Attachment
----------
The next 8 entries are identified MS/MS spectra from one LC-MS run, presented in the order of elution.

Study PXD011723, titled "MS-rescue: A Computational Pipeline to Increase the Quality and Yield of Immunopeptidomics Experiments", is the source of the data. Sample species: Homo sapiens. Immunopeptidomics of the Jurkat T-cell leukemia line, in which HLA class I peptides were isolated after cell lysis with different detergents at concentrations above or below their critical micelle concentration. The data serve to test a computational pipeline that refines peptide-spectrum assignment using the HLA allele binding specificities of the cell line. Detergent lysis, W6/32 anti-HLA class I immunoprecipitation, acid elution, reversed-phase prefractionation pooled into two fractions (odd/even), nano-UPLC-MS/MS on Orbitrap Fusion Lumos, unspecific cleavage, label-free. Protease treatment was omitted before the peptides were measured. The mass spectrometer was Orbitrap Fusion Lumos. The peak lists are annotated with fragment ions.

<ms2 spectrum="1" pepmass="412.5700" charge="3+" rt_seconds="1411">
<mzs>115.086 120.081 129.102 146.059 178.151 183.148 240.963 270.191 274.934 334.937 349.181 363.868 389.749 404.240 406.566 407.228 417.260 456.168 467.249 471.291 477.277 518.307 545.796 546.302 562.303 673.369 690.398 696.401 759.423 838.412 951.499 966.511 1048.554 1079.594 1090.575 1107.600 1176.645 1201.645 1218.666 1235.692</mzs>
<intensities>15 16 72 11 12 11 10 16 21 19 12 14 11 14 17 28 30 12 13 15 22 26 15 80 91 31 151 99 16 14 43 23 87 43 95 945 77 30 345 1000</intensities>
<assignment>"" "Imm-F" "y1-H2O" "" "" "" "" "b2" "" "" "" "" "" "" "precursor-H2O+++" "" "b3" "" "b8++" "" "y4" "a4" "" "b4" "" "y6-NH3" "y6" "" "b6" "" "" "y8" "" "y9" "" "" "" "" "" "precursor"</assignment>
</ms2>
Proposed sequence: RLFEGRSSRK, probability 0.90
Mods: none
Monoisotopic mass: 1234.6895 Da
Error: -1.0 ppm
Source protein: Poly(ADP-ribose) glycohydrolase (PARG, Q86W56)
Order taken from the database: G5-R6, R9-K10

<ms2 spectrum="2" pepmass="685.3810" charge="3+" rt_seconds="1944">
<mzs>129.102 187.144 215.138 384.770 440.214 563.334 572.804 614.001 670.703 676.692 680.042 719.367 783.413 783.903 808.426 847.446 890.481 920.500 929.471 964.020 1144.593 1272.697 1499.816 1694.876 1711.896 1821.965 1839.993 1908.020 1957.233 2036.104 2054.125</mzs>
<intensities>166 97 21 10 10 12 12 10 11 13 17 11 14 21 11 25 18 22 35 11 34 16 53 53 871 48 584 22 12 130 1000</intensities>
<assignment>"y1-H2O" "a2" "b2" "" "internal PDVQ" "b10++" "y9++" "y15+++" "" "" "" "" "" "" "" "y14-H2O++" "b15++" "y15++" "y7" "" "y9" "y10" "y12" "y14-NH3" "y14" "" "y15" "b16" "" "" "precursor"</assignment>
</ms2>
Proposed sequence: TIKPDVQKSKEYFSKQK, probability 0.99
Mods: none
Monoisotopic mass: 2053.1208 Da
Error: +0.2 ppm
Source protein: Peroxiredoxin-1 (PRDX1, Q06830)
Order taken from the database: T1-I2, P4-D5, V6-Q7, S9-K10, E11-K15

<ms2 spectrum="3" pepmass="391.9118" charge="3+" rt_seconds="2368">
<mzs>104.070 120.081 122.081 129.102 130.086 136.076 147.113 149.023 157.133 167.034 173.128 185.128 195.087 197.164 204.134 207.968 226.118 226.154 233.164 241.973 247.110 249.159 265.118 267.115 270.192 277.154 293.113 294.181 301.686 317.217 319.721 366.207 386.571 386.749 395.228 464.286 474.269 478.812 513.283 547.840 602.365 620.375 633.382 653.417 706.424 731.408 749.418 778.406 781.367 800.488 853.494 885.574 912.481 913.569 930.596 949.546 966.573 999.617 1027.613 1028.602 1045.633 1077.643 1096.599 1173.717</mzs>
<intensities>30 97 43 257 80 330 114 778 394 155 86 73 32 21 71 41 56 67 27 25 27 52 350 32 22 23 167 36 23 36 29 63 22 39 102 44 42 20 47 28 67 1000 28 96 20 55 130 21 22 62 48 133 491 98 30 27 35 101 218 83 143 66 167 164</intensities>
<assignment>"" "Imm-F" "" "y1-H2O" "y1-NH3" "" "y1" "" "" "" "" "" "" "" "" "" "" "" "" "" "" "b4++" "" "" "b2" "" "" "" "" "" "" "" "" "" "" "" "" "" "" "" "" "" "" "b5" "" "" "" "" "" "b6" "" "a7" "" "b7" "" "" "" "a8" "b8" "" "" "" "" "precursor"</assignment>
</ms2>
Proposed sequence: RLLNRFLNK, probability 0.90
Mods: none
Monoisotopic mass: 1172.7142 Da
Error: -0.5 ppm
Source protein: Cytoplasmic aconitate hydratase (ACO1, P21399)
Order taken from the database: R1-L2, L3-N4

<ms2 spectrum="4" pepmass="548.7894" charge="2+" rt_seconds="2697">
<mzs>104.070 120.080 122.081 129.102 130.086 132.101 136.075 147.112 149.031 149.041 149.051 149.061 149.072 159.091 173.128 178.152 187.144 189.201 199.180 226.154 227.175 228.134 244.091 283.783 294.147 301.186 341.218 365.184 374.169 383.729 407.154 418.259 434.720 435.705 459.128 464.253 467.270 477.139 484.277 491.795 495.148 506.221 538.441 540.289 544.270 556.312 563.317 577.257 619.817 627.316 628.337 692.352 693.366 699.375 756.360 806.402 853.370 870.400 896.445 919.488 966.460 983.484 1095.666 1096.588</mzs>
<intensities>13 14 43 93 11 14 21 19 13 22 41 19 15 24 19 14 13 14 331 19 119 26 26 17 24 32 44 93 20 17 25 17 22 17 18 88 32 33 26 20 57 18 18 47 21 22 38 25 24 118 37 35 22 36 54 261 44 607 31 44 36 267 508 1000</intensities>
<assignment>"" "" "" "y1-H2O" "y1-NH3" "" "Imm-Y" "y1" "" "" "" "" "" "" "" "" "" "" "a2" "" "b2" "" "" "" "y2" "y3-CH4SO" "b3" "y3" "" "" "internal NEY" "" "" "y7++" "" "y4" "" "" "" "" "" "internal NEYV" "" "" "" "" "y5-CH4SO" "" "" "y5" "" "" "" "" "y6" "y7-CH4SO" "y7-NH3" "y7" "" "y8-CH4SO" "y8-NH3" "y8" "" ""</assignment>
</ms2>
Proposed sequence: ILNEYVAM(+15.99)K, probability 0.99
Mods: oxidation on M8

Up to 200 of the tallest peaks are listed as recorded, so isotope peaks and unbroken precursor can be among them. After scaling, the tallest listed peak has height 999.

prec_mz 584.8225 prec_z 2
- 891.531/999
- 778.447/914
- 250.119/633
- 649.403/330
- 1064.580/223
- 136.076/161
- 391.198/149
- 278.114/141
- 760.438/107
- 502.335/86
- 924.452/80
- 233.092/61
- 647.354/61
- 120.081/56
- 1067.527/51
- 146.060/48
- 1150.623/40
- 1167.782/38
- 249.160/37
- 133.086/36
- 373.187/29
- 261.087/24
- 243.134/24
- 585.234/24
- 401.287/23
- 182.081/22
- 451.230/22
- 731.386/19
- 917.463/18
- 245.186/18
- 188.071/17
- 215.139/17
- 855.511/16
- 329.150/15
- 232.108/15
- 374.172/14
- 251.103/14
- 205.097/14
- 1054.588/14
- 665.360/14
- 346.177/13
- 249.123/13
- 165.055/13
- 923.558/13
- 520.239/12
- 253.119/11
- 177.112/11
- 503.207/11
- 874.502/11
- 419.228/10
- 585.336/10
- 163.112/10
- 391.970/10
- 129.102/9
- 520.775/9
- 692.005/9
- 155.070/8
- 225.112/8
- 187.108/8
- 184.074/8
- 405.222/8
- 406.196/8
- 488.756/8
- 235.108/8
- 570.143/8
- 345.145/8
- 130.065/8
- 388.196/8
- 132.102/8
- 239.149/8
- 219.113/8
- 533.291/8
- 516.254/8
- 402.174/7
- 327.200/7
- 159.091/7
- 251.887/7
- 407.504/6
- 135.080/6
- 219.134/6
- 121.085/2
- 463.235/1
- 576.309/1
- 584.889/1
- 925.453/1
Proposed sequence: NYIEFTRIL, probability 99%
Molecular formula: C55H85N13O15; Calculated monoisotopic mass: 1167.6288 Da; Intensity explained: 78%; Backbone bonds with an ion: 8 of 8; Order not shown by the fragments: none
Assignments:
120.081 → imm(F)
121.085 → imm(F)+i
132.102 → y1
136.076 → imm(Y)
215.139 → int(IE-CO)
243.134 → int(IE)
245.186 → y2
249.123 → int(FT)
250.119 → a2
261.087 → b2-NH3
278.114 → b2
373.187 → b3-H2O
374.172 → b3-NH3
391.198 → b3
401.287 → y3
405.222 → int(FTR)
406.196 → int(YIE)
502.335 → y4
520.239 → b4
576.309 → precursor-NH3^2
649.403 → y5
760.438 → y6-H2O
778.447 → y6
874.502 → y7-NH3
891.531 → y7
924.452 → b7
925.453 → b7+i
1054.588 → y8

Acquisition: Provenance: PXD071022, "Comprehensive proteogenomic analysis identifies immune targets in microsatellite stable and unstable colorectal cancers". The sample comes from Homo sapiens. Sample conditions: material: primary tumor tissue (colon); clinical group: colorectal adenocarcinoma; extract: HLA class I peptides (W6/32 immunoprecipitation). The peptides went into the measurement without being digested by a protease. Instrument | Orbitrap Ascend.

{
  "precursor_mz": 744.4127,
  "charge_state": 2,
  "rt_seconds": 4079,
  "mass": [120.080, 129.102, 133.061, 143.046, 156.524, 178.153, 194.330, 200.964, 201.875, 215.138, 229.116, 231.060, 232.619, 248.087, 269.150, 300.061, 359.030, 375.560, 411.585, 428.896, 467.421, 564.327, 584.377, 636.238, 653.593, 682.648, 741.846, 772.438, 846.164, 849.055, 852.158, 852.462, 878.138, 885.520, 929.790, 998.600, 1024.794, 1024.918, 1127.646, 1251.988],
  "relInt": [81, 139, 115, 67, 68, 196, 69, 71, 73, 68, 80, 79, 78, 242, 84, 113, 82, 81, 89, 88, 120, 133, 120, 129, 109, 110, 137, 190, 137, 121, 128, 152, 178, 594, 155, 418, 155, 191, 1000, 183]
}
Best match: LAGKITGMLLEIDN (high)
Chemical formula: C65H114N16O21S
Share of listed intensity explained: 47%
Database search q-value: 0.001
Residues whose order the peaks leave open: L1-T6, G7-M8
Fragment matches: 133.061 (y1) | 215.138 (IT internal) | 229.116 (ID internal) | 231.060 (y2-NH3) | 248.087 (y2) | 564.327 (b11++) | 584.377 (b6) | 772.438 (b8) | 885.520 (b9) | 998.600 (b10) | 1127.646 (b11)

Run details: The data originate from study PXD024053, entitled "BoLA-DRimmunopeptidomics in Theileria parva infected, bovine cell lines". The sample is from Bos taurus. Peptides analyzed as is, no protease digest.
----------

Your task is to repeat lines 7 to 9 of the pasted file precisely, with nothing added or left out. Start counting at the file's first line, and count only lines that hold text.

</ms2>
Proposed sequence: RLFEGRSSRK, probability 0.90
Mods: none